Ocimum basilicum L. (Lamiaceae)
A number of basils have commercial potential for a food production.
Basil is a source of essential oils (0.3 – 1.5 %), a culinary herb, and an attractive, fragrant, ornamental plant. The seeds contain edible oils. Extracts of the plant are used in traditional medicines, and have been shown to contain biologically active constituents that are insecticidal, nematicidal, fungistatic, or antimicrobial.
Botanical description and occurrence:
Basil genus comprises more than 30 species of herbs and shrubs from the tropical and subtropical regions of Asia, Africa, and Central and South America, but the main centre of diversity appears to be Africa.
Most commercial basil cultivars available on the market belong to the species O. basilicum.
Ocimum basilicum cultivars can be categorised into seven types: (1) tall slender types, which include the sweet basil group; (2) large-leafed, robust types, including ‘Lettuce Leaf’ also called ‘Italian’ basil; (3) dwarf types, which are short and small leafed, such as ‘Bush’ and ´Mánes´ basil; (4) compact types, O. basilicum var. thyrsiflora, commonly called ‘Thai’ basil; (5) purpurascens, the purple-coloured basil types with traditional sweet basil flavour; (6) purple types such as ‘Dark Opal’ and (7) O. citriodorum types, which includes lemon-flavored basils.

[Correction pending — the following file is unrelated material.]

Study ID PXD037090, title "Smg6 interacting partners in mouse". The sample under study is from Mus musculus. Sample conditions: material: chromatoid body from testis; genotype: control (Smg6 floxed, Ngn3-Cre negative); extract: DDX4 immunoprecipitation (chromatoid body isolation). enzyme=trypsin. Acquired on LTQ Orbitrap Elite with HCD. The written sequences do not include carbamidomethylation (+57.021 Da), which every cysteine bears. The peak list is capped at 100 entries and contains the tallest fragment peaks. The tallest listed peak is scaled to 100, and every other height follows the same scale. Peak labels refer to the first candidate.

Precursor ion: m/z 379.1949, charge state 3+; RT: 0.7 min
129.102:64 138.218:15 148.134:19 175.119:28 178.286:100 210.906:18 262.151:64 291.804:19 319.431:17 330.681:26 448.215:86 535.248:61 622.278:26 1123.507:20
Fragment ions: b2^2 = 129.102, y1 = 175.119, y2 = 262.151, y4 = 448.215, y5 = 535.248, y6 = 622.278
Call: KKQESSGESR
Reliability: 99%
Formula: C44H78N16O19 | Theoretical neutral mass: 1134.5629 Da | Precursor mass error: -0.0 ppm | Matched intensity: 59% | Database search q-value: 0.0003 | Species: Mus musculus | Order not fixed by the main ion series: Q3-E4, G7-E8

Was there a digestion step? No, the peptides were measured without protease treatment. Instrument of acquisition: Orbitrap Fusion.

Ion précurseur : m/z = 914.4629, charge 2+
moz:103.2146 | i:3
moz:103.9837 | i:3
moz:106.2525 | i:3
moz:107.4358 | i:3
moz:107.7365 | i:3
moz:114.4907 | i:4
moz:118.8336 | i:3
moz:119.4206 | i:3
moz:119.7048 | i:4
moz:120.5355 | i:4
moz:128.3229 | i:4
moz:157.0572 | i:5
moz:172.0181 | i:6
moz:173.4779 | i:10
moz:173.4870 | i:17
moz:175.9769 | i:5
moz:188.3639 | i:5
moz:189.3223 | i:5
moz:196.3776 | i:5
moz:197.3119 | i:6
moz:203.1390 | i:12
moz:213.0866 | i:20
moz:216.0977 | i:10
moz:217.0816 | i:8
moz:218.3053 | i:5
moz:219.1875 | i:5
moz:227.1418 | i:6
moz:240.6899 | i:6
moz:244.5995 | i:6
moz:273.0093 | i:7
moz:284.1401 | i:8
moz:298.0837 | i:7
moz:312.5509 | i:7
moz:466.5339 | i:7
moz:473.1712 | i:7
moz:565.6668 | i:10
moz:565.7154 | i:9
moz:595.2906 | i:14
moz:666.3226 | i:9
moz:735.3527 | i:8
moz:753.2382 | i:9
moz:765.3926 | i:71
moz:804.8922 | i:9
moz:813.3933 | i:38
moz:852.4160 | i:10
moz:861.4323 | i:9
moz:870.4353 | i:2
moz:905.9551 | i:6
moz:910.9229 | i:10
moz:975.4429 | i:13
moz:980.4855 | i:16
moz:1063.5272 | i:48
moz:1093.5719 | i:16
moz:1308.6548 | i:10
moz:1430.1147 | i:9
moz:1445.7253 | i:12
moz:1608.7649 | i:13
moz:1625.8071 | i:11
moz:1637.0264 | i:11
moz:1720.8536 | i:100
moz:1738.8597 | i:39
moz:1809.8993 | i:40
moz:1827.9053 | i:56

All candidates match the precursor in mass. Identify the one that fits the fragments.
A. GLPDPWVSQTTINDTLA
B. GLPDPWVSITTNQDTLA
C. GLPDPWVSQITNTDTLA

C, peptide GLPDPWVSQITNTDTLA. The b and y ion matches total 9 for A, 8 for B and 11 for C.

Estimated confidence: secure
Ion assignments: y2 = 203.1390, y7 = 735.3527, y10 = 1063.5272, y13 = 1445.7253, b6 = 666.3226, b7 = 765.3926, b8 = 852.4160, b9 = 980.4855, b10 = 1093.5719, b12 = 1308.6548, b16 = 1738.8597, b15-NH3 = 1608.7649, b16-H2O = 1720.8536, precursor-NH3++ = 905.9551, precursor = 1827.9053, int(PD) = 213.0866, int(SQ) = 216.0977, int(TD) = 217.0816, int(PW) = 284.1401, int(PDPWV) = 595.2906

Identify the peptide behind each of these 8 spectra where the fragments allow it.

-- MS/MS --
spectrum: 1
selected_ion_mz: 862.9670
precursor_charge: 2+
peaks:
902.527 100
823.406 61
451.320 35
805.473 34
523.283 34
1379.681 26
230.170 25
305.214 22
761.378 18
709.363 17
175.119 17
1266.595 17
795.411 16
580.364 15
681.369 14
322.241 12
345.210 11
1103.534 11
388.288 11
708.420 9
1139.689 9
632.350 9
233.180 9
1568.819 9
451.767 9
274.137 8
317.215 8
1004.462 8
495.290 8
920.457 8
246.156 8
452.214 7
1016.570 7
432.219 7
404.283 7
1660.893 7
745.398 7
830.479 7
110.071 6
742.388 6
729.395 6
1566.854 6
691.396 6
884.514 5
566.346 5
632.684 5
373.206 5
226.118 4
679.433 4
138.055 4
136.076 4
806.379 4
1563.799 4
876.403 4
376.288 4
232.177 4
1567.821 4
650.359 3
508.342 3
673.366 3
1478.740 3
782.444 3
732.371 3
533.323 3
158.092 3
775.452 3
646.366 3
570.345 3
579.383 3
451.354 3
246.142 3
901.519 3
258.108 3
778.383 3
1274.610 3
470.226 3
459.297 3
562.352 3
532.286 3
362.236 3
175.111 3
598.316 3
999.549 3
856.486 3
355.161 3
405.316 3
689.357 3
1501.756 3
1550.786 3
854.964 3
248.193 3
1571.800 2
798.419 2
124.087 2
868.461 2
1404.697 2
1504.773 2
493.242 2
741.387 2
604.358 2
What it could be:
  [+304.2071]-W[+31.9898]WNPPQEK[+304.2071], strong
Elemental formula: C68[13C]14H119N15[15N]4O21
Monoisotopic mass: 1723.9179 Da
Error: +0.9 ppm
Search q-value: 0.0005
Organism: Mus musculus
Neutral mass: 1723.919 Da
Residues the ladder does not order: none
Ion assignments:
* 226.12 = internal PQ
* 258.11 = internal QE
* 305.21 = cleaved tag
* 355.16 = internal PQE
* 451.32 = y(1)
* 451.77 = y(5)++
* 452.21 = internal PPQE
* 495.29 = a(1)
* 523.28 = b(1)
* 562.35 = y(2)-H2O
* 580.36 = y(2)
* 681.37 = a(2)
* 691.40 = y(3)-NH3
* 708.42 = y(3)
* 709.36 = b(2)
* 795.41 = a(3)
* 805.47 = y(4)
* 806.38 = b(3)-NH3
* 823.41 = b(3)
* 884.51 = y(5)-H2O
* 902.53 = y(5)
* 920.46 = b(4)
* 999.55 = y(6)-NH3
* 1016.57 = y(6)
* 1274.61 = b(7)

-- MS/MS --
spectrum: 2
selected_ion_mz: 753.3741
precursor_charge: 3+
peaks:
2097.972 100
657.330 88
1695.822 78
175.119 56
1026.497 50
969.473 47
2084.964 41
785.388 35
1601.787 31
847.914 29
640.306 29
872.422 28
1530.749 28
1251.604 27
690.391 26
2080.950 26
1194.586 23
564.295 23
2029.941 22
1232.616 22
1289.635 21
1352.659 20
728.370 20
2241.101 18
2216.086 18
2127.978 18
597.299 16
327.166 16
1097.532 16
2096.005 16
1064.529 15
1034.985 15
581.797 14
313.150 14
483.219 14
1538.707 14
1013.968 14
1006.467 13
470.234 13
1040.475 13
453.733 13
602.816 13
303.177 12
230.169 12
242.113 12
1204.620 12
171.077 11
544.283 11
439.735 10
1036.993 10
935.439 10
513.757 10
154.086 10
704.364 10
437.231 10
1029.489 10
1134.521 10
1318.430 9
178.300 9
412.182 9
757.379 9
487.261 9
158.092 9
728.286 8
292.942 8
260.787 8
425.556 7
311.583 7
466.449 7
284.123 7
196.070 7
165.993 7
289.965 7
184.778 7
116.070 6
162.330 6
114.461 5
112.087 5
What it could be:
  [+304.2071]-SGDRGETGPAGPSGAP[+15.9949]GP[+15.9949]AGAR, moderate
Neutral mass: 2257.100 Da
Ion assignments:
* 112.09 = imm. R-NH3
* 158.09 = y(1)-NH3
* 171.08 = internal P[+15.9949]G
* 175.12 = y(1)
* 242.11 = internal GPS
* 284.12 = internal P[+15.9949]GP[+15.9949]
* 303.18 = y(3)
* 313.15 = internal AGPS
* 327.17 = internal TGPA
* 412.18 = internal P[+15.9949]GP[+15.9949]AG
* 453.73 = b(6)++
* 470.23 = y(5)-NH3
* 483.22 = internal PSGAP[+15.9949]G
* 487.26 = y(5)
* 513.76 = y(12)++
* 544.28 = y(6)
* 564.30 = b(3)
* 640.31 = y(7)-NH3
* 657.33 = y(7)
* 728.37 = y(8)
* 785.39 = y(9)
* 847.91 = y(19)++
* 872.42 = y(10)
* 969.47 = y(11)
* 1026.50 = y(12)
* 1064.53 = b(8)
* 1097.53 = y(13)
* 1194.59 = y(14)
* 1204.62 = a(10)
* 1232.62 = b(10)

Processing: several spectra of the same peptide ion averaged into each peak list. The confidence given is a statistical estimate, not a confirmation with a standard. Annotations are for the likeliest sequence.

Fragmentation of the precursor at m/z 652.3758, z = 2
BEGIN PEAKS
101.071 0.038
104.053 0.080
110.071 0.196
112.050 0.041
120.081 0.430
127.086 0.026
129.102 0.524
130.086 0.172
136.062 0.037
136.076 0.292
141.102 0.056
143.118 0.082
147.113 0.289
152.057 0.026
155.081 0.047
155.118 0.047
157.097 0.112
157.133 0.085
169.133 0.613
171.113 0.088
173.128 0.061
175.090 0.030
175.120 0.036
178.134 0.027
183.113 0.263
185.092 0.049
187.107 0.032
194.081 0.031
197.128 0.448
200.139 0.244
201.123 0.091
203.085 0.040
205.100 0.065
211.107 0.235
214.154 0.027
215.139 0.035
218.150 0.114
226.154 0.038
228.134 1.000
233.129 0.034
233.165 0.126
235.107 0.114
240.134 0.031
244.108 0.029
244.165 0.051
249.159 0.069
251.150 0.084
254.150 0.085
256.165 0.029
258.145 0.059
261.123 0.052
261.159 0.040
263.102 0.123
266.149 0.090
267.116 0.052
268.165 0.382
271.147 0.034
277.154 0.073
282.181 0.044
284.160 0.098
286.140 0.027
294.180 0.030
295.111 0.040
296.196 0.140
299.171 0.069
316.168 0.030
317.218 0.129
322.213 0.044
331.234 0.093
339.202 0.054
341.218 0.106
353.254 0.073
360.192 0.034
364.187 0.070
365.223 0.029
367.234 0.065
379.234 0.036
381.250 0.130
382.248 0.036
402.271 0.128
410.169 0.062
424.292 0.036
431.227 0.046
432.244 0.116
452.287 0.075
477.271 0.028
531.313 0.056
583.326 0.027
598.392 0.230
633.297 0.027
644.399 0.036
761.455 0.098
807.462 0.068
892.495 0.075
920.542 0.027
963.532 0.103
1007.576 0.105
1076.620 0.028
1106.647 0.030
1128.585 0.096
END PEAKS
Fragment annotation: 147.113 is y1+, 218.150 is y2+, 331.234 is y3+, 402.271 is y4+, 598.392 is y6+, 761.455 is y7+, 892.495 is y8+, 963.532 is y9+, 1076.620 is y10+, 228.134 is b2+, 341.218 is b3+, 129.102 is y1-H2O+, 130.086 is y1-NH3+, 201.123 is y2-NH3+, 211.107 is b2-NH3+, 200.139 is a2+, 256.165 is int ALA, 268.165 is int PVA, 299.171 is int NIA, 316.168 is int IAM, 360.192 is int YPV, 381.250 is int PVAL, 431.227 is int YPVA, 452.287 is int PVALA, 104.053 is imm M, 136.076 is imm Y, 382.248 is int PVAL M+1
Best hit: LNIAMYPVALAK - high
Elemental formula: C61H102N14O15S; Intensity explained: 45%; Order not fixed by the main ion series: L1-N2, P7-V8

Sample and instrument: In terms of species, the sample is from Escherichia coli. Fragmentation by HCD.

Basil plants contain a combination of linalool and methylchavicol and/or 1,8-cineole which reflects the traditional sweet basil aroma. Citral was the predominant compound in all the lemon-scented basils.
‘Mánes’ basil is a green lobed, compact and ornamental cultivar.
Why to have the plant in your garden:
In the sensory evaluation, the Variety 'Mánes' is the best variety out of the Czech company SEMO a.s. offer.
Fresh basil contains minerals Ca, Fe, Mg, flavonoids, vitamins C and A, etc.
Content of essential oil in the variety ´Mánes´, cultivated on the field, is in the range 0.36-0.38 ml/kg in dry weight. The variety ´Mánes´ cultivated in greenhouse contains 6.9-13.31 ml/kg essential oils in dry weight. The main compounds are eugenol, methyleugenol and ß-sesquiphellandrene.
Dr. Jarmila Neugebauerová, Mendel University in Brno, Czech Republic
Dr. Jarmila Neugebauerová, Mendel University in Brno, Czech Republic, Dr. Ivana Mezeyová, SUA, Nitra, Slovak Republic
Links to scientific articles (if it is possible):
Elizabeth I. Opara, Magali Chohan (2014): Culinary Herbs and Spices: Their Bioactive Properties, the Contribution of Polyphenols and the Challenges in Deducing Their True Health Benefits. Int J Mol Sci. 2014 Oct; 15(10): 19183–19202. Published online 2014 Oct 22. doi: 10.3390/ijms151019183